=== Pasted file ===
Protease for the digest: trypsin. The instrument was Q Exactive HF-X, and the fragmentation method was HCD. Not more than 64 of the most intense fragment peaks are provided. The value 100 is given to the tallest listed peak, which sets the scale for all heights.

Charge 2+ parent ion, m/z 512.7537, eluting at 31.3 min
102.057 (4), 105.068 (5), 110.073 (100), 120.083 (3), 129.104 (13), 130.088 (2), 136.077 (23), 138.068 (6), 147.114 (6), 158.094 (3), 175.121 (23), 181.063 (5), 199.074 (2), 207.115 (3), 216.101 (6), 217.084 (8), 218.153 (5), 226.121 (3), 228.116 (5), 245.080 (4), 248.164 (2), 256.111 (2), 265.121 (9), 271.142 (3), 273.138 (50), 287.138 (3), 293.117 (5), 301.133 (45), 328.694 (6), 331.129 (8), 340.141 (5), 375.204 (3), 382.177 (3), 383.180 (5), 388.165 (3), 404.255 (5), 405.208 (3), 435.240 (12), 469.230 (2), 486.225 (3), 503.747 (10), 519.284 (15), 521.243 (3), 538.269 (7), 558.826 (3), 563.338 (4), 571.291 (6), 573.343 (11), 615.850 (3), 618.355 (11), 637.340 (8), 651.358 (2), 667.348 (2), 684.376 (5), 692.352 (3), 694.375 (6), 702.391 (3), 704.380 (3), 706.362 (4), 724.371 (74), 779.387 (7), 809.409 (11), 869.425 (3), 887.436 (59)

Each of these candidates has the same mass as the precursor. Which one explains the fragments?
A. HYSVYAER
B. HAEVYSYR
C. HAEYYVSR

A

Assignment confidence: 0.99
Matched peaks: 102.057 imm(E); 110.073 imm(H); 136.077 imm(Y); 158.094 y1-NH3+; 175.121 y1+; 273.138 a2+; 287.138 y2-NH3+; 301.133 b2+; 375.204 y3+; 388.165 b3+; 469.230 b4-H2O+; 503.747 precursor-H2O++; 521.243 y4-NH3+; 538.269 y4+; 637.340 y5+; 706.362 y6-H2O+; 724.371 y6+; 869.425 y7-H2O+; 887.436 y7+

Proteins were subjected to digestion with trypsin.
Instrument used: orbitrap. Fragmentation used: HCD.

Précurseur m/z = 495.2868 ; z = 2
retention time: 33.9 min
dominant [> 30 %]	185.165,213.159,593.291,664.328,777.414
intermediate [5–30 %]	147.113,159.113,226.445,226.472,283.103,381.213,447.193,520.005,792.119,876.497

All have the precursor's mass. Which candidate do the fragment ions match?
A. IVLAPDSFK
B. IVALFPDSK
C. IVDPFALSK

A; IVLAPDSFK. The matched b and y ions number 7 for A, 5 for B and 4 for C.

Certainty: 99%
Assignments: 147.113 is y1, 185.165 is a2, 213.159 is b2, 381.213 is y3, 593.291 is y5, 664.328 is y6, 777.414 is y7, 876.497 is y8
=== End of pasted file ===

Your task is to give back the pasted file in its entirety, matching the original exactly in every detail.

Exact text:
Protease for the digest: trypsin. The instrument was Q Exactive HF-X, and the fragmentation method was HCD. Not more than 64 of the most intense fragment peaks are provided. The value 100 is given to the tallest listed peak, which sets the scale for all heights.

Charge 2+ parent ion, m/z 512.7537, eluting at 31.3 min
102.057 (4), 105.068 (5), 110.073 (100), 120.083 (3), 129.104 (13), 130.088 (2), 136.077 (23), 138.068 (6), 147.114 (6), 158.094 (3), 175.121 (23), 181.063 (5), 199.074 (2), 207.115 (3), 216.101 (6), 217.084 (8), 218.153 (5), 226.121 (3), 228.116 (5), 245.080 (4), 248.164 (2), 256.111 (2), 265.121 (9), 271.142 (3), 273.138 (50), 287.138 (3), 293.117 (5), 301.133 (45), 328.694 (6), 331.129 (8), 340.141 (5), 375.204 (3), 382.177 (3), 383.180 (5), 388.165 (3), 404.255 (5), 405.208 (3), 435.240 (12), 469.230 (2), 486.225 (3), 503.747 (10), 519.284 (15), 521.243 (3), 538.269 (7), 558.826 (3), 563.338 (4), 571.291 (6), 573.343 (11), 615.850 (3), 618.355 (11), 637.340 (8), 651.358 (2), 667.348 (2), 684.376 (5), 692.352 (3), 694.375 (6), 702.391 (3), 704.380 (3), 706.362 (4), 724.371 (74), 779.387 (7), 809.409 (11), 869.425 (3), 887.436 (59)

Each of these candidates has the same mass as the precursor. Which one explains the fragments?
A. HYSVYAER
B. HAEVYSYR
C. HAEYYVSR

A

Assignment confidence: 0.99
Matched peaks: 102.057 imm(E); 110.073 imm(H); 136.077 imm(Y); 158.094 y1-NH3+; 175.121 y1+; 273.138 a2+; 287.138 y2-NH3+; 301.133 b2+; 375.204 y3+; 388.165 b3+; 469.230 b4-H2O+; 503.747 precursor-H2O++; 521.243 y4-NH3+; 538.269 y4+; 637.340 y5+; 706.362 y6-H2O+; 724.371 y6+; 869.425 y7-H2O+; 887.436 y7+

Proteins were subjected to digestion with trypsin.
Instrument used: orbitrap. Fragmentation used: HCD.

Précurseur m/z = 495.2868 ; z = 2
retention time: 33.9 min
dominant [> 30 %]	185.165,213.159,593.291,664.328,777.414
intermediate [5–30 %]	147.113,159.113,226.445,226.472,283.103,381.213,447.193,520.005,792.119,876.497

All have the precursor's mass. Which candidate do the fragment ions match?
A. IVLAPDSFK
B. IVALFPDSK
C. IVDPFALSK

A; IVLAPDSFK. The matched b and y ions number 7 for A, 5 for B and 4 for C.

Certainty: 99%
Assignments: 147.113 is y1, 185.165 is a2, 213.159 is b2, 381.213 is y3, 593.291 is y5, 664.328 is y6, 777.414 is y7, 876.497 is y8